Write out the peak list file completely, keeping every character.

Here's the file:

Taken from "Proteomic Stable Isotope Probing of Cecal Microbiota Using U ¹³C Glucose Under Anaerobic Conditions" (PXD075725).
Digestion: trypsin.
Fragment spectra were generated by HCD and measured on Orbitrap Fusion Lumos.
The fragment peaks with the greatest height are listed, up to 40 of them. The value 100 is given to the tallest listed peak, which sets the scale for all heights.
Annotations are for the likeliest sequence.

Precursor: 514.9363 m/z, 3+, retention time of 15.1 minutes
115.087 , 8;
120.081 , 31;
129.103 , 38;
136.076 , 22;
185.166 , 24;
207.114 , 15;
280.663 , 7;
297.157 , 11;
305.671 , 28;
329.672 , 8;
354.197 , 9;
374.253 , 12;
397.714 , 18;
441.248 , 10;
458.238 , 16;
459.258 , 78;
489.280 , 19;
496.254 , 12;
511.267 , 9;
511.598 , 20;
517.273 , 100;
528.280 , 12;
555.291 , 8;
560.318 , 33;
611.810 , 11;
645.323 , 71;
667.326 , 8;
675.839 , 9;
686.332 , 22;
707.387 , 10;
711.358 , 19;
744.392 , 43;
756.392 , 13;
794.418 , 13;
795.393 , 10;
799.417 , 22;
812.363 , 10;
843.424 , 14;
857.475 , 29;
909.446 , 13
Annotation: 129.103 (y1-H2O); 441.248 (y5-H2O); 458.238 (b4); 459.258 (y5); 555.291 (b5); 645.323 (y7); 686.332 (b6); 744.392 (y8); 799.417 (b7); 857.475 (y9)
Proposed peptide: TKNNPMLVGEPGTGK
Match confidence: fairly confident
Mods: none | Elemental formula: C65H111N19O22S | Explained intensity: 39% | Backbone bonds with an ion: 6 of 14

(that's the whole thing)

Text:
Taken from "Proteomic Stable Isotope Probing of Cecal Microbiota Using U ¹³C Glucose Under Anaerobic Conditions" (PXD075725).
Digestion: trypsin.
Fragment spectra were generated by HCD and measured on Orbitrap Fusion Lumos.
The fragment peaks with the greatest height are listed, up to 40 of them. The value 100 is given to the tallest listed peak, which sets the scale for all heights.
Annotations are for the likeliest sequence.

Precursor: 514.9363 m/z, 3+, retention time of 15.1 minutes
115.087 , 8;
120.081 , 31;
129.103 , 38;
136.076 , 22;
185.166 , 24;
207.114 , 15;
280.663 , 7;
297.157 , 11;
305.671 , 28;
329.672 , 8;
354.197 , 9;
374.253 , 12;
397.714 , 18;
441.248 , 10;
458.238 , 16;
459.258 , 78;
489.280 , 19;
496.254 , 12;
511.267 , 9;
511.598 , 20;
517.273 , 100;
528.280 , 12;
555.291 , 8;
560.318 , 33;
611.810 , 11;
645.323 , 71;
667.326 , 8;
675.839 , 9;
686.332 , 22;
707.387 , 10;
711.358 , 19;
744.392 , 43;
756.392 , 13;
794.418 , 13;
795.393 , 10;
799.417 , 22;
812.363 , 10;
843.424 , 14;
857.475 , 29;
909.446 , 13
Annotation: 129.103 (y1-H2O); 441.248 (y5-H2O); 458.238 (b4); 459.258 (y5); 555.291 (b5); 645.323 (y7); 686.332 (b6); 744.392 (y8); 799.417 (b7); 857.475 (y9)
Proposed peptide: TKNNPMLVGEPGTGK
Match confidence: fairly confident
Mods: none | Elemental formula: C65H111N19O22S | Explained intensity: 39% | Backbone bonds with an ion: 6 of 14